You can’t always get what you want, but if you try sometimes, you get what you need.
The Air Force set off almost 4 years ago to get serious about cyber. Air, space and cyber became the new mission. Initial plans for a major command for cyberspace stalled but smoothed the way for the real warfighting organization which stood up August 18: 24th Air Force.
Every USAF warfighter belongs to a “numbered air force” and cyber now has 24th Air Force, commanded by Maj. Gen. Dick Webber and headquartered at Lackland AFB, in Texas, a long-time home of cool spooky secret intel things. It reports up to Air Force Space Command, where four-star General C. Robert Kehler is in charge.
Their first order of business is protecting networks, and they’re also formalizing their place in US Cyber Command, a new, sub-unified command to be created later this year. Look for 24th Air Force to move the network operations center now at Barksdale AFB, Louisiana, to Lackland.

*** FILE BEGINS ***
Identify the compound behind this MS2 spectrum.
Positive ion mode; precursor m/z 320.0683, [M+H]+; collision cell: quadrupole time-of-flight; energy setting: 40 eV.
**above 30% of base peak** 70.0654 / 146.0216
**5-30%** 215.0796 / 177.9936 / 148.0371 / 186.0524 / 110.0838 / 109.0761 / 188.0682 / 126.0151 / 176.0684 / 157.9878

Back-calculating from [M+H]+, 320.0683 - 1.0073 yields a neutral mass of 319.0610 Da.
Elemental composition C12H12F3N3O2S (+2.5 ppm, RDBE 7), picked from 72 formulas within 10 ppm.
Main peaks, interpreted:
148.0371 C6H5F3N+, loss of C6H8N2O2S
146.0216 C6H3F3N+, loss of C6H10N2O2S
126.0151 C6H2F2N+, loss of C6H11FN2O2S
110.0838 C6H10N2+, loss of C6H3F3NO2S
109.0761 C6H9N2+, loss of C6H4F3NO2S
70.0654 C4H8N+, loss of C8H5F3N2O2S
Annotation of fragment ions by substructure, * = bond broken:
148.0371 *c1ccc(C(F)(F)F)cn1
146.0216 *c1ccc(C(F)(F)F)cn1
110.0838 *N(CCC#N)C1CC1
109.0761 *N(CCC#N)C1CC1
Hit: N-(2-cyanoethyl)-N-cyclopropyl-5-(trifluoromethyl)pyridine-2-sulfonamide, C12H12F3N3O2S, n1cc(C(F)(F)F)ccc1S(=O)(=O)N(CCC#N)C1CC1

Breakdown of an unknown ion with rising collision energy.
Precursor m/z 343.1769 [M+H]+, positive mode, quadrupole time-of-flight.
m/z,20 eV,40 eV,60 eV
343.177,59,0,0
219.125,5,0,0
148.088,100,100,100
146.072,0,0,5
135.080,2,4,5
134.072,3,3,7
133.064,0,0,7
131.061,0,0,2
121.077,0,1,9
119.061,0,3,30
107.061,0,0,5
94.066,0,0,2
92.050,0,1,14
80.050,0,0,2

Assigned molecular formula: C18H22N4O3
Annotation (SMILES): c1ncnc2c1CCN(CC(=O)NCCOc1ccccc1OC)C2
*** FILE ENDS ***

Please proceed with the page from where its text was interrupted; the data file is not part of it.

Will airmen fight the net as well as defending it? “We don’t comment on capabilities,” Kehler noted delicately. One certain fact is that airmen will be in the fray setting up network domains just about anywhere air and spacecraft fly. They “go into the hinterlands and build the networks,” said Webber.
Airmen have relied for years on encrypted chat rooms linking aircraft and ground operations centers. The crew of a radar surveillance plane like JSTARS may work in 20 or more different chat rooms with other airmen and joint force warfighters every night over Afghanistan. That information rides in part on networks defended by the officers, enlisted airmen and civilians of 24th Air Force.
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